Spooktacular Halloween Activities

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Halloween Activities that Promote Speech and Language Development

 Halloween may look a little different this year, but we can still find fun and safe ways to celebrate the holiday! Celebrating Halloween is also a great way to work on promoting your child’s speech and language skills. Here are a few of our favorite activities for Halloween 2020!

1.Indoor Candy Scavenger Hunt (in lieu of trick-or-treating): Hide candy around your house and incorporate spatial concepts. Hide candy under, in front of, behind, above, below, next to, etc. and ask your child where he/she found the candy. Weather permitting, you could even have an outdoor candy scavenger hunt in your backyard. If your child is working on developing certain speech sounds, you can plan ahead and buy candy that has your child’s target sound. For example, if your child is working on the S sound, you may buy: Twix, Snickers, Skittles, Starburst, Swedish Fish, or Reese’s. 

2. Sorting: After your indoor (or outdoor) candy scavenger hunt, have your child sort his/her candy by color, size, shape or candy type (chocolate/gummy, hard/soft, etc.). For shape, it may be helpful to use the candy itself, rather than the wrapper/packaging (e.g. M&Ms are round, but the packet may be a square or rectangle). For children who benefit from visual support, you can use construction paper or colored cups for sorting by color or cut out various shapes and have your child match the shape of the candy to the shape of the paper.  

Halloween_activities

 3. Outdoor Halloween Scavenger Hunt: Instead of looking for candy, go on a search for Halloween-themed things while walking outdoors! You can easily create your own or you can download one for free here. It may be helpful to look around your neighborhood before going out to make sure Halloween things are sure to be found!

4. Pumpkin Carving: This is one of my favorite activities when working on sequencing! You can talk about the steps to carving a pumpkin before (or after) you carve your pumpkin. For children who benefit from visual support, take pictures along the way! For example, take a picture of your child:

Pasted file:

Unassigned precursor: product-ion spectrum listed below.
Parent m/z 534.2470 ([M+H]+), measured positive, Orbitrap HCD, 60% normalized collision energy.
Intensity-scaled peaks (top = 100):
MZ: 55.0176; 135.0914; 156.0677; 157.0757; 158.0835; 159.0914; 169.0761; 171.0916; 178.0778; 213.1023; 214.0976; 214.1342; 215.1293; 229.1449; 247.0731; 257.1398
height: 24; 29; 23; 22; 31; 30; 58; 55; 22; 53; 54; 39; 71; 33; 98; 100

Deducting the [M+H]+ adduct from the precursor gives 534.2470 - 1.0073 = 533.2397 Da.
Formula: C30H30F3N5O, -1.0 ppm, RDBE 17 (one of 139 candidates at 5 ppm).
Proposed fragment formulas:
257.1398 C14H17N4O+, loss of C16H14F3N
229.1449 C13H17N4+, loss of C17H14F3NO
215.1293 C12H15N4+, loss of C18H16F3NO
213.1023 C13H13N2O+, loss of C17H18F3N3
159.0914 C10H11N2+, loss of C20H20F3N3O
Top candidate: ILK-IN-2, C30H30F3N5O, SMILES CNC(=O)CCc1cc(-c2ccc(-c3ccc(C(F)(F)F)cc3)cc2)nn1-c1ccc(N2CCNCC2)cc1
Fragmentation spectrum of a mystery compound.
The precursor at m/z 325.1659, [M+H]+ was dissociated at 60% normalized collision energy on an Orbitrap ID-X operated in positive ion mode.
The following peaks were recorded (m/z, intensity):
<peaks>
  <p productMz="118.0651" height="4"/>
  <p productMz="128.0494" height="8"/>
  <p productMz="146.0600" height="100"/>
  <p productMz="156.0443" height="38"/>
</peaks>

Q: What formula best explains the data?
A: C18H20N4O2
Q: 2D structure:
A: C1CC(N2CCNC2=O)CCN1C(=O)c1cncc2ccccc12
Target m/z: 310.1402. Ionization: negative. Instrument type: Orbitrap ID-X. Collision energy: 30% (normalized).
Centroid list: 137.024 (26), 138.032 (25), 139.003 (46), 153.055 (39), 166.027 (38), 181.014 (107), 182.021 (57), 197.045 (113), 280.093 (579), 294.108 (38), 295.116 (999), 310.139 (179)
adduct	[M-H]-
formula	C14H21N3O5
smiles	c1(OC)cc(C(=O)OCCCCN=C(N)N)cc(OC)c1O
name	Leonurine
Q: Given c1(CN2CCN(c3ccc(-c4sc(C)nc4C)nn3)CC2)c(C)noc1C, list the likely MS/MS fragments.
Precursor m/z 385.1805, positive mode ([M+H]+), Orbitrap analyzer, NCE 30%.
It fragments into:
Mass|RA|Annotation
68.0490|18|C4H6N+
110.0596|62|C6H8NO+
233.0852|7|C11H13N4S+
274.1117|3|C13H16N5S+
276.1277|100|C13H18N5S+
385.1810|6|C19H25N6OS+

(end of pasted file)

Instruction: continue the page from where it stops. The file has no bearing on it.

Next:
1. Cutting off the top
    2. Scooping out the seeds
    3. Drawing the eyes, nose, mouth
    4. Cutting out the eyes, nose, mouth
    5. Putting a candle or light inside

5. We love decorating our house for just about every holiday, but Halloween is definitely a family favorite. Window clings/stickers can be easily found at the Dollar Store, grocery stores or even your local Halloween pop-up store. You can target spatial concepts or following directions while putting up your window stickers. You can also review concepts such as size, shape, quantity (e.g. few, many), spatial relationships and texture (e.g. rough, smooth). You can also find Halloween lights (for inside or outside), wall décor, table-top/mantel décor and more! 

6. Arts and Crafts: There are so many engaging projects to make for Halloween. From cotton ball ghosts to Halloween paper lanterns, you can easily make Halloween crafts using items around your house. You can even use your child’s crafts as your Halloween decorations! Arts and crafts are great for vocabulary development, requesting (by keeping the materials out of reach), sequencing, following directions and asking/answering questions. For arts and crafts ideas, visit Halloween Crafts for Kids and Halloween Crafts for Toddlers

We hope you have a safe and happy Halloween!  

If you have concerns about your child’s development please don’t hesitate to reach out. TherapyWorks team of pediatric therapists would be happy to consult with you and provide recommendations. Click the button below to answer a few questions about your child. A member of the TherapyWorks team will follow up with you. 

COVID-19 Protocol

We hope you and your family are continuing to stay safe and healthy! We have outlined our protocols for in-person sessions during COVID-19. As you know, the health and safety of our clients and therapists remain our highest priority. As always, please reach out with any questions or concerns. Thank you for your cooperation and understanding as we work together through these unprecedented times.


Hand Washing:
Upon arrival at your home, your therapist will wash their hands with soap and water and/or use hand sanitizer. We ask that you and your child also wash your hands and/or use hand sanitizer upon your therapist’s arrival.
 
Facemasks:
We are asking our therapists to wear masks upon entering your home and throughout your child’s session. That said, we understand that some children have adverse reactions to seeing adults in masks and will leave it up to you and your therapist to decide your comfort level while still taking safety precautions.
 
We ask that parents and caregivers also follow the guidelines and wear masks when sitting in on sessions. We will not enforce that policy, but we do kindly ask for compliance.
 
As for your child, we realize that masks may not be appropriate for every child so we will not enforce the rule that children over the age of 2 should wear a mask.  However, if your therapist insists that your child wear a mask, then that will be a requirement directly between the two of you. We respect our therapists’ individual comfort levels with safety precautions and ask that you respect them as well.

 

Protocol Acknowledgment and Health Certification:

Before your child’s first in-person session, we are asking clients to submit an acknowledgment of these protocols and a health certification, which you can find here. Thank you again for your cooperation and for helping all of us stay healthy!